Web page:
The quantitatively inclined will no doubt recognize my reference to the recent book by Nate Silver about the potential and perils of prediction. While not exactly a reference for high level predictive techniques in statistics, the book was a good introduction to the general reader from a bright guy who is best known for revealing the uselessness of political pundits during recent election cycles.
And accurate prediction is at the heart of the scientific method; it’s what sets that method apart from other ways of knowing about the world. From the movement of the stars to the constituents of atoms, the true test of any scientific hypothesis is not the elegance of its theory (though that is typically held in high regard as well) but its ability to make concrete (typically quantitative) and accurate predictions about events that have either not been observed or not yet happened at all.
But to paraphrase either Niels Bohr or Yogi Berra (or someone completely different), ‘prediction is difficult, especially about the future.’ No less so in neuroscience, with its famously squishy subject matter. Whether you stick an electrode into a neuron and measure its membrane potential or image the combined activity of billions of neurons (and glia, by the way) with an fMRI scanner, there is a lot of variability in the response that seems to persist no matter how meticulously you control the inputs to the system. The typical approach to deal with this problem is to do your experiments over and over again with the expectation that the “noise” in the system (whatever its source) will eventually average out. So, you present a stimulus to a single cell or a network or a whole brain, measure the result, and maybe on that experimental trial the response is a little stronger. You repeat the stimulus. On the next trial, despite keeping everything as precisely identical as you can, the response is a little weaker. Rinse and repeat.
After a while you’ll have enough examples of the response that you can average all these together and expect the ups and downs not associated with your stimulus to balance each other (overall). It’s exactly the same principle as taking the average of all the scores on a given test for all of the students in a class. You expect that the average will tell you something about the performance of the class as a whole independent of the individual background and daily drama of the particular students within the class.
This leads to one of the most important issues with separating the signal from the noise. The difference between the two is mostly dependent on what information you want to extract. It’s like being at a party and trying to watch something on TV. For you, all that chit-chat is noise, a distraction from what you are interested in, while for someone else at the party that damn TV is interfering with her efforts to follow a conversation. Given a set of data about student grades, a teacher may be interested in the variability that relates to teaching methods while a demographer might be interested in differences associated with socio-economic status and a policy-maker might be concerned with how differences in funding in different schools are reflected in achievement (Needless to say, any of these people would likely have at least some interest in the other sources of variability as well).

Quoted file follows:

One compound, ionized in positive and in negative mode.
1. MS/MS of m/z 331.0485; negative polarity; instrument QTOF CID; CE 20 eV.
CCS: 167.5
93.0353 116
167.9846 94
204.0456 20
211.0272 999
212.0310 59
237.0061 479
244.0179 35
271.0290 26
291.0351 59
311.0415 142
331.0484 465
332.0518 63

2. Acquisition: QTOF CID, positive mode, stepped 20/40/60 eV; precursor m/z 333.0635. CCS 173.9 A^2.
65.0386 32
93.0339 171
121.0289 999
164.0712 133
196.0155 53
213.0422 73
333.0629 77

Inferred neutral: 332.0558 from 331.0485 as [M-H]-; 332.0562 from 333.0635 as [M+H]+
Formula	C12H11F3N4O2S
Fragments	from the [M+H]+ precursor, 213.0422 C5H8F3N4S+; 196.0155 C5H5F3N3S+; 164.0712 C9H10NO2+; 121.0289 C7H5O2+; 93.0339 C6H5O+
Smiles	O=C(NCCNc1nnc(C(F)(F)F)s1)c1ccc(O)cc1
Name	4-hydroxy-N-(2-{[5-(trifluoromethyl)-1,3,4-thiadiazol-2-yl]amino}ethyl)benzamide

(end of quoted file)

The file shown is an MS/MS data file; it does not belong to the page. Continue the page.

Still, there are some examples of noise that are not just “shit that doesn’t interest me.” Some of it is “shit I just can’t get my head around.” Imagine a pair of dice, for example. At the macro, everyday, craps table level, they are pretty much unpredictable (random), meaning that all the variability in each throw is unexplained (really no signal there at all, unless you believe you have a “system”). Still you can imagine that if you had enough information about the mass, precise shape, and molecular composition of the dice (and table), and enough control over the throw, that at least in principle you could predict the outcome.
Nonetheless, at the micro (or rather nano, or ato) level, sometimes it’s not even possible in principle to make fully accurate predictions. Quantum theory argues that the very small bits that make up our universe don’t behave in that nice Newtonian billiard ball regime we are so used to. The counter-intuitiveness of that fundamental, intrinsic, elephants-all-the-way-down, randomness famously led Einstein to protest that “God doesn’t play dice with the world.” In other words, he thought the indeterminacy of quantum physics reflected “shit I just can’t get my head around” rather than true randomness.
There is one other source of unpredictability: chaos. Chaotic behavior is a feature of some systems that, despite being essentially deterministic, are fundamentally unpredictable, except over very short time horizons. Without going too far into the details, the important point is that the unpredictability of chaotic systems comes not from intrinsic randomness, but from the fact that they can produce wildly erratic behavior from the most infinitesimal differences in starting points.
Coming back to neuroscience, it turns out that the sources of “noise” in the nervous system can be quite controversial (and with important consequences for computational theories). As I said above, variability between trials using the same stimulus, between different neurons, between different brains, subjects, or days of the week are all vexingly real in experimental neuroscience. Nonetheless, in many experiments it remains maddeningly unclear whether the variability comes from intrinsic randomness percolating up from the nano-scale fluctuations of individual molecules, from the vast number of unmeasured and uncontrolled variables in any network, or from more strictly defined chaotic dynamics. Kind of like elections. At least we don’t have worry about the variability caused by the Koch brothers.